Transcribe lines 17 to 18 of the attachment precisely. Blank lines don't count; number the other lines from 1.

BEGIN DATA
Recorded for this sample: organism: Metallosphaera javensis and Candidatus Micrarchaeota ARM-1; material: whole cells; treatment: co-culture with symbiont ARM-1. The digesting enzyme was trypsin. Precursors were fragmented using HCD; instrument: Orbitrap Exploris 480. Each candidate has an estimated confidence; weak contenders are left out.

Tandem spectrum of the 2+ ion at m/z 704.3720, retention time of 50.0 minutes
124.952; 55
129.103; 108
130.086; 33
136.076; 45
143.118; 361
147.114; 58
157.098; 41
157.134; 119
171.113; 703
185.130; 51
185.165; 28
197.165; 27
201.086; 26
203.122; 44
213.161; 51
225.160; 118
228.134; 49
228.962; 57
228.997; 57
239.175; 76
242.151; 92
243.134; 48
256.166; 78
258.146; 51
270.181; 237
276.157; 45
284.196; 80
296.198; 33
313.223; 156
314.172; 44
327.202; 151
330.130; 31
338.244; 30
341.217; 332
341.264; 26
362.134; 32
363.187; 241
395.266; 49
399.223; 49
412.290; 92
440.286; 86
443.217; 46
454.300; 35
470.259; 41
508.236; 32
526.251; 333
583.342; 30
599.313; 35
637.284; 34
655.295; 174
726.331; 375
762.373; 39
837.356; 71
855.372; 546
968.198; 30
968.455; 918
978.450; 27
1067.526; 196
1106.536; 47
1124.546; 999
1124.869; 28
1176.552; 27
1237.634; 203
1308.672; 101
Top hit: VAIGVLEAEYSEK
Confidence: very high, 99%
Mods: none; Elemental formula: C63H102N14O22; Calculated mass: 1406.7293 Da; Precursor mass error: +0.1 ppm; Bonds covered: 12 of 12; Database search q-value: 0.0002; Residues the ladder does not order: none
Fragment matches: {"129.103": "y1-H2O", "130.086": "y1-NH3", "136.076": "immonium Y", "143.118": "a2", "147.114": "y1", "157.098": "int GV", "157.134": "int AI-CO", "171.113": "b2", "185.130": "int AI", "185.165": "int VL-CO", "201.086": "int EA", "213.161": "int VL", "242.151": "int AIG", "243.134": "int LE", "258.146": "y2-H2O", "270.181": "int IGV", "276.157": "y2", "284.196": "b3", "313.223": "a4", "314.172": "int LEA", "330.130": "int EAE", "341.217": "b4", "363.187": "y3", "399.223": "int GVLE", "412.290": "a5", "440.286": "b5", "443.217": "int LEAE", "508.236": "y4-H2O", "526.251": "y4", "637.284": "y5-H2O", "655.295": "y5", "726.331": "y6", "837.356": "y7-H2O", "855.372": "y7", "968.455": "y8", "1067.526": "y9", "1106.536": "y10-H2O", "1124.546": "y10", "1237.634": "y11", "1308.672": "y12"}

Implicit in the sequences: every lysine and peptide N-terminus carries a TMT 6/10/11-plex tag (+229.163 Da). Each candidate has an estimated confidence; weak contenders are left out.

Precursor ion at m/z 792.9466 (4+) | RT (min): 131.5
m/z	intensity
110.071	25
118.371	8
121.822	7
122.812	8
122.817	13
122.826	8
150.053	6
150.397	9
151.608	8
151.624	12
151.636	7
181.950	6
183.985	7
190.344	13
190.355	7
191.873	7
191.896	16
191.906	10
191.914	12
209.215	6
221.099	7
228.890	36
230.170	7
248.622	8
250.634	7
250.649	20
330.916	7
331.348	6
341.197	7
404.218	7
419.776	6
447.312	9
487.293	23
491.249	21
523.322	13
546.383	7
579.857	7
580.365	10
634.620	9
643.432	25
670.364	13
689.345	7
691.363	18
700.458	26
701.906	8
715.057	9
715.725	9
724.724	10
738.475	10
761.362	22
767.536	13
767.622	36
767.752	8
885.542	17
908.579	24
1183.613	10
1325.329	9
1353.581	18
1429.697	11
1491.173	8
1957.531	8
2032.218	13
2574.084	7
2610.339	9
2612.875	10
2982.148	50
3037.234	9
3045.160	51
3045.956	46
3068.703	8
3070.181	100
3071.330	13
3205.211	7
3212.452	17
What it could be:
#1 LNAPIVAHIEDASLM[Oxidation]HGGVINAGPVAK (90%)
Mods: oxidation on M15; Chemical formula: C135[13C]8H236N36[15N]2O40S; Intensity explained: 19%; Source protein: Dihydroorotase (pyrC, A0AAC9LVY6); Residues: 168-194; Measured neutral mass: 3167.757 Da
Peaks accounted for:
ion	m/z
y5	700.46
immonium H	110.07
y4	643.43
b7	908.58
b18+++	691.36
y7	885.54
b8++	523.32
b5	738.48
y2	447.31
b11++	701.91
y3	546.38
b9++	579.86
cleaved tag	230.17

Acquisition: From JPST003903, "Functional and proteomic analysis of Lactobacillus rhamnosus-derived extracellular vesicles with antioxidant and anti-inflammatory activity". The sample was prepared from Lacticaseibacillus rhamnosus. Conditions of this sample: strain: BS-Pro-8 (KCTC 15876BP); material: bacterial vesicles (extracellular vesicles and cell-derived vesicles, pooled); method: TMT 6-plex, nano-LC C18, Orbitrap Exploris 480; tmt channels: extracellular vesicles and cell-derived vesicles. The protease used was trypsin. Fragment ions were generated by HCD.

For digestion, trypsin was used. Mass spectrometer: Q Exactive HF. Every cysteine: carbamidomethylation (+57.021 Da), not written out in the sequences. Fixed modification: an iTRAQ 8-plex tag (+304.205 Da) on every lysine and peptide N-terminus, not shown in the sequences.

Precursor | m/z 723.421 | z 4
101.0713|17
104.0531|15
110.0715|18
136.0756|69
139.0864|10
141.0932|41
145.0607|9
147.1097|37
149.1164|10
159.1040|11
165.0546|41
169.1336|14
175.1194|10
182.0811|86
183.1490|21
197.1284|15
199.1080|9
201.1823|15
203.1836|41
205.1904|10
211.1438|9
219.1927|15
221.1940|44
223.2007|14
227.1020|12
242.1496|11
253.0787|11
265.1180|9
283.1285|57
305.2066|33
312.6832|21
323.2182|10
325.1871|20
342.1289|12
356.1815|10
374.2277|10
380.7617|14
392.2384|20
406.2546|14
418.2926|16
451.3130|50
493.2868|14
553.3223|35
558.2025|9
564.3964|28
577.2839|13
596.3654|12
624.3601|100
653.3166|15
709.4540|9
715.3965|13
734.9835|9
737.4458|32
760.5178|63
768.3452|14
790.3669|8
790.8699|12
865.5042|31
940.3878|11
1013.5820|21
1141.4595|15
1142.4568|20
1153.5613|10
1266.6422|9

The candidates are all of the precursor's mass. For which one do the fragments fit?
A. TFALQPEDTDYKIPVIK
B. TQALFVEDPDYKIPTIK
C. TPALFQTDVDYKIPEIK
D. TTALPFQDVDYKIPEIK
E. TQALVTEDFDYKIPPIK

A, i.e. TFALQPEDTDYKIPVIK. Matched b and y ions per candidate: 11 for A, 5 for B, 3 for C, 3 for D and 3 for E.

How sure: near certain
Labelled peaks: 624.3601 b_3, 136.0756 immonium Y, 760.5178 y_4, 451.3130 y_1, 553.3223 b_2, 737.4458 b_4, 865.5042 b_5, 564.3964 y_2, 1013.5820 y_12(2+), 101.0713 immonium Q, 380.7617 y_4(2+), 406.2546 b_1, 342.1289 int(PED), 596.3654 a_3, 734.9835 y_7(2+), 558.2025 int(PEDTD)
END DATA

213.161; 51
225.160; 118